How to Prepare for your Professional Headshot (in 7 easy steps)

In today’s digital world, the first time someone meets you in person, may not be the first time they engage with you; the first time is likely to be online. Whether you’re an entrepreneuractor, lawyer or fitness trainer, your profile photo is like the logo of your brand and it’s vital to have a good quality photo to project professionalism and show that you mean business!

Here, Paula Codrington owner of Paula Deegan Photography discusses 7 ways to prepare for a professional headshot so you can make sure your first impression is great one!

1. Choose a Style that Reflects your Personality & Industry

Your headshot should work for your market and expresses your personality and strengths. Think about how you want to come across. You want to look like ‘you’ but in the way you want ‘others’ to see you in your role. If you work in a creative industry, you’ll want to avoid looking too corporate, keep your outfit smart but casual. If you’re a lawyer, then go for a formal look with a jacket and tie and smart accessories.

Remember that people do business with people, so be yourself.

Studio vs Environmental

Your photographer will have their own style but your choice of background / setting will have an impact too. There is more focus on your face in a studio headshot (because there are fewer distractions), however, in a good quality environmental portrait, the background should be considerably more out-of-focus that the subject.



Headshots vs Portraits

The terms professional headshot and portrait are often used interchangeably but while the types of photos have some overlap, there are often differences. Knowing the differences will help you better communicate with your photographer about which type of look you need to promote yourself, your work or business.

professional headshot is a type of portrait, it’s usually a tight crop of the face from the shoulders up. The subject is camera aware and typically looking at the lens. This is ideal for a profile photos for platforms such as LinkedIn, Facebook or Twitter where there is only a small space to see your face. If your face is too small within it, you may not be easily recognisable.

portrait is a much broader term – essentially any image there the subject is aware she is being photographed (even if she’s not looking at the camera). Depending on your role and what you need the photo for, a headshot or portrait might be more suitable.



2. Choose clothes that suit you and fit well

Your clothes make a big difference to how you feel and this will come across in the photos. Choose clothes that fit you well and that you feel confident wearing. Try them on and check them in front of a mirror beforehand. Do they fit well? Are there any pulled areas e.g. around buttons? Does a jacket look good buttoned up as well as unbuttoned? Does anything gape? Is the neckline suitable for the image you’re trying to reflect?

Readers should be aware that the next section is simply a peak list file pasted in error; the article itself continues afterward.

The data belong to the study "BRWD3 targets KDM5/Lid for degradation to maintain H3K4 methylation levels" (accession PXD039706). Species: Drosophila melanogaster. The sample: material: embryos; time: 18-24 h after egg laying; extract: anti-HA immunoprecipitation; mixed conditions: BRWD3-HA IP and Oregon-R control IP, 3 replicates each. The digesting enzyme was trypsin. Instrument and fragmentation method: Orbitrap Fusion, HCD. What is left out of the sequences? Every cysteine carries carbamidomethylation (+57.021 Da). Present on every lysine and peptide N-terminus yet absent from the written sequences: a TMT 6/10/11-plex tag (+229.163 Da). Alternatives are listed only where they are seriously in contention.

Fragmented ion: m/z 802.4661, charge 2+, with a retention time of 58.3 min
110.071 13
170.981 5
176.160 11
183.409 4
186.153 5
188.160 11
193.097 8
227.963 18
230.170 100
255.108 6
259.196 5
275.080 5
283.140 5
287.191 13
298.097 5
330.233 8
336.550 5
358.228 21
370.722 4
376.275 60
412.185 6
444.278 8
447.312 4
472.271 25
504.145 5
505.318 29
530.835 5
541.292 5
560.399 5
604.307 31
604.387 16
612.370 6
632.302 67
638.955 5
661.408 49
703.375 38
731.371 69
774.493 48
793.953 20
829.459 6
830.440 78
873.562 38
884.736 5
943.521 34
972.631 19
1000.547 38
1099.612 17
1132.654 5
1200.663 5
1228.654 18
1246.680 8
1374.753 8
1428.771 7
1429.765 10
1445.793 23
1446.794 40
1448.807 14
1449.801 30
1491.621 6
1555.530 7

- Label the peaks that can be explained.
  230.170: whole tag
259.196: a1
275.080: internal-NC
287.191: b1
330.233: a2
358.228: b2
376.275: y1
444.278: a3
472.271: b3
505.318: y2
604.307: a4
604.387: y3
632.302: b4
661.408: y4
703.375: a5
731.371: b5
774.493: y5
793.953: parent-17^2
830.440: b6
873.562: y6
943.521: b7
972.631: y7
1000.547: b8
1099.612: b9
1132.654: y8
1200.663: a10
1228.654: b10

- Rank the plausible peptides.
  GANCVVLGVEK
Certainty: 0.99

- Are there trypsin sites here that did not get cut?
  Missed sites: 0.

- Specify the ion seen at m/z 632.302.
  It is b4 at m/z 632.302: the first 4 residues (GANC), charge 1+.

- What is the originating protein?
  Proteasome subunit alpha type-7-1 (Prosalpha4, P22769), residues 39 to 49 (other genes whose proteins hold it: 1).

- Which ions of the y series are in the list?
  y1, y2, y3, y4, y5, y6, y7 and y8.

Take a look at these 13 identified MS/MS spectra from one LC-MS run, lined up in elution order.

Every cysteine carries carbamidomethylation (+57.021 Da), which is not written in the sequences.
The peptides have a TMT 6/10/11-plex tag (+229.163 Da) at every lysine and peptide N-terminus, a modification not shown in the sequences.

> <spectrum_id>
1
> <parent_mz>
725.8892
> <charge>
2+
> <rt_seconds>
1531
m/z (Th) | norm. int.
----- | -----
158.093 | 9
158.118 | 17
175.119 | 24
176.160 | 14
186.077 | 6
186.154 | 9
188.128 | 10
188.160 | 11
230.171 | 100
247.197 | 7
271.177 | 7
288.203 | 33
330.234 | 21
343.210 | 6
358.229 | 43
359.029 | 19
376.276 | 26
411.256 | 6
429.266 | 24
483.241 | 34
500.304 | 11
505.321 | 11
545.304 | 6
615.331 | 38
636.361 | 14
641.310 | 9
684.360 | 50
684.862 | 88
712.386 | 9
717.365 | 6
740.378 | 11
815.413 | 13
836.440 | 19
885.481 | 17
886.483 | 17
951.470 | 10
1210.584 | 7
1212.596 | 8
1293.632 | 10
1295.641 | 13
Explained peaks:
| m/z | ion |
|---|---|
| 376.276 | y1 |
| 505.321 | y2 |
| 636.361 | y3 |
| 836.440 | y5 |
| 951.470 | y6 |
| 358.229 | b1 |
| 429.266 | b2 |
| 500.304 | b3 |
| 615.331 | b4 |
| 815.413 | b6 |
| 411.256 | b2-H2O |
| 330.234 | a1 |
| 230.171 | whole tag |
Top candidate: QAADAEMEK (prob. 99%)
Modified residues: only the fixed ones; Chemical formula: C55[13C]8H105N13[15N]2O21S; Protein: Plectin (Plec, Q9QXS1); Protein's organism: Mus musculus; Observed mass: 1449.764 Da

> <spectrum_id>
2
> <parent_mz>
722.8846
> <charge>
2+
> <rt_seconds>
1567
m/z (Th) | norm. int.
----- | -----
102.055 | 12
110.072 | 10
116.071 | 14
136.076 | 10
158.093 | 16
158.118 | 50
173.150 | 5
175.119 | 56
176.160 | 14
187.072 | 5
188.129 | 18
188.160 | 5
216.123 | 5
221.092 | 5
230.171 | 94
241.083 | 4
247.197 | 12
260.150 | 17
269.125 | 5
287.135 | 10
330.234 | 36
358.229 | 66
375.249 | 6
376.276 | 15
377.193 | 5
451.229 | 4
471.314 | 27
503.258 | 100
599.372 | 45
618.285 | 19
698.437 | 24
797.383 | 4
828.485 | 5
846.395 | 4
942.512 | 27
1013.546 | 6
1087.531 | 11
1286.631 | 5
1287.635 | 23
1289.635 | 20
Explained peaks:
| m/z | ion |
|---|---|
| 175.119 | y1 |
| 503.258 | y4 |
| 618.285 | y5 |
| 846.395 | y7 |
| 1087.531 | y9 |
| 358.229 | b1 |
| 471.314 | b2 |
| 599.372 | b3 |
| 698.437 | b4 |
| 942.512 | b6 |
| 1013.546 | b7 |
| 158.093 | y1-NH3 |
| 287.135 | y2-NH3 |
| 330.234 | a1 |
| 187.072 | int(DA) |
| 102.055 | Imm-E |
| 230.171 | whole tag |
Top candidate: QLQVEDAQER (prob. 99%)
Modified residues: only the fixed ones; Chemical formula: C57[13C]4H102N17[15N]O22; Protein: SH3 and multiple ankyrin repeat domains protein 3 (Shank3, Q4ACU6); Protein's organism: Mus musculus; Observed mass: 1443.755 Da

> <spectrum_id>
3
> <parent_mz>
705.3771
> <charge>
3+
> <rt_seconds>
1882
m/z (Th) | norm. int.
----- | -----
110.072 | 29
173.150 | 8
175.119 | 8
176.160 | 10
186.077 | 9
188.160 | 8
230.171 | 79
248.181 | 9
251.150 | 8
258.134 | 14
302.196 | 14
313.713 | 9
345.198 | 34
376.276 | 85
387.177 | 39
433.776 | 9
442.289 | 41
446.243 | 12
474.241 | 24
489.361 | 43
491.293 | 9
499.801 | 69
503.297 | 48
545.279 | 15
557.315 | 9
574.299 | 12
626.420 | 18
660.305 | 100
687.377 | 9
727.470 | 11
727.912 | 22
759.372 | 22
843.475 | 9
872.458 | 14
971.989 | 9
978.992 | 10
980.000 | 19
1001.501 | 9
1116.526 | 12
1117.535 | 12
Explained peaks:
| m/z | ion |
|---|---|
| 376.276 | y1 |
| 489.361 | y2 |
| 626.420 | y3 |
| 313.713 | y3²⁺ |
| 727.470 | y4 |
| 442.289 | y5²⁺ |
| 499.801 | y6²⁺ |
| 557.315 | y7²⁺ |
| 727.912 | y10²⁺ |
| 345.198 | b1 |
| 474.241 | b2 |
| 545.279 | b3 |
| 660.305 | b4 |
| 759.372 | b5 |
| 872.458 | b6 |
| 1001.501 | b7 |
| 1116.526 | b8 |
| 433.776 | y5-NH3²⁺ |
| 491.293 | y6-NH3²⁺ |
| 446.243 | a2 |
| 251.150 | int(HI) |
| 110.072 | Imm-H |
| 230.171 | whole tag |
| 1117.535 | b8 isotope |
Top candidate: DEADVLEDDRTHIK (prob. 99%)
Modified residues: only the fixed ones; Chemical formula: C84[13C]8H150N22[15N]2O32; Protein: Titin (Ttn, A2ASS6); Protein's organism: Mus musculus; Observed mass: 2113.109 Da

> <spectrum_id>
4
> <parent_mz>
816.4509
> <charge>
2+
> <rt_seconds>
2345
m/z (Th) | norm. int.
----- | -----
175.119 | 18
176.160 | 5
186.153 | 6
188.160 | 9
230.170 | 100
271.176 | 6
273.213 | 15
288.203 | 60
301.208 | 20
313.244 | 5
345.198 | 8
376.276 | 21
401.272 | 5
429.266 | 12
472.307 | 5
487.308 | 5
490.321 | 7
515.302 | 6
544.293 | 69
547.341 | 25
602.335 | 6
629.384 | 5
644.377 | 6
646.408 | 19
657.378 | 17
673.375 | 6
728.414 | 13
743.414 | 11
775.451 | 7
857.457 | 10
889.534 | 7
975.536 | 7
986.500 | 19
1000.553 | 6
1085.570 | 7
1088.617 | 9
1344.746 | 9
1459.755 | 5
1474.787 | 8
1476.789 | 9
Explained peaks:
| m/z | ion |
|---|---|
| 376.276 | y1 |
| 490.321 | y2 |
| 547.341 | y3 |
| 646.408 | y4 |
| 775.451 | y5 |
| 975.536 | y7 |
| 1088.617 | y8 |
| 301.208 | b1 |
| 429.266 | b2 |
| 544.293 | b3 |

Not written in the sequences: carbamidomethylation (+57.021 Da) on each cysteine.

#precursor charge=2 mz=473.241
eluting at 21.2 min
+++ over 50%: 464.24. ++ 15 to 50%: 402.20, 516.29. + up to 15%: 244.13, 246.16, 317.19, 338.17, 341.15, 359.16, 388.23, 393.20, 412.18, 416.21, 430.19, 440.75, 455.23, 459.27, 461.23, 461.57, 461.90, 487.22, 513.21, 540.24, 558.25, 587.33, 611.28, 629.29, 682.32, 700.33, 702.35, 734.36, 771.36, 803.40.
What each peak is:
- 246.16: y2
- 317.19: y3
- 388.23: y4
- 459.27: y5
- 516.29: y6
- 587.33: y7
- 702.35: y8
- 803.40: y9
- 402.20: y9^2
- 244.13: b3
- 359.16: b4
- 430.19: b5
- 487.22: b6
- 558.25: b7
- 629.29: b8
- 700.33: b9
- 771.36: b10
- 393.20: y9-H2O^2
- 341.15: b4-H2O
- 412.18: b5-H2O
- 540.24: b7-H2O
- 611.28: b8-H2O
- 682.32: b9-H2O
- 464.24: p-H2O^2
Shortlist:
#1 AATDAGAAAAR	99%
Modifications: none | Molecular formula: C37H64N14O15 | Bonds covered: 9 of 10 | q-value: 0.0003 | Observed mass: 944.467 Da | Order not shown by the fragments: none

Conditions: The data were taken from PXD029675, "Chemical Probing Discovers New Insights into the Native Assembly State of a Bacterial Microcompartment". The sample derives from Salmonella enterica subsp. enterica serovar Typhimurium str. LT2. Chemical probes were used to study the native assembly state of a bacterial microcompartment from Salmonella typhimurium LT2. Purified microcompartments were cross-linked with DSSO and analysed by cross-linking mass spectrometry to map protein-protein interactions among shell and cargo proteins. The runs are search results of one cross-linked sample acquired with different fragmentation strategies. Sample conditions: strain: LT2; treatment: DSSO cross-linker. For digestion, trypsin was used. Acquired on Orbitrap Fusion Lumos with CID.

Most professional photographers will allow clients to bring a range of outfits to a shoot so check beforehand.

What to Wear for a Professional Headshot - Women

What to Wear for a Professional Headshot - Men

3. Be honest

Many people worry that they look too young or old and think they’ll be judged for it but it’s still possible to be yourself while projecting the right image. Be honest with your photographer in telling her the things you do and don’t like about your image. Perhaps you have a favourite side or you might prefer to be looking ‘away’ from camera. It’s always helpful to show your photographer a photo from the past that you do like so she has something to work from.

A great headshot should always look like you - just an enhanced version of you!

4. Don't schedule meetings too close to your session

Try not to schedule meetings too close to your session. You don’t want to arrive at your session feeling anxious beforehand have to rush off afterwards to attend an important meeting.

5. Arrive early

Aim to arrive a few minutes early so that you have time to meet your photographer, relax and check your appearance and before the shoot. Brush your hair, check your teeth (and make-up), check your tie is straight and that you are happy with your look.

6. R e l a x

If you’re feeling prepared then you have nothing to worry about – as the saying goes: If you look good you feel good. If you feel good you look good.* However, if you do feel nervous, then try taking some deep breaths beforehand.

7. Prepare beforehand

Ahead of your headshot session: get your haircut / coloured, drink plenty of water to hydrate yourself, exfoliate and moisturise your skin and get a couple of early nights. Make sure you outfits are all clean and ironed and ready to go...

You will feel more confident in front of the camera and it will come across in the photos!

* quote by Deion Sanders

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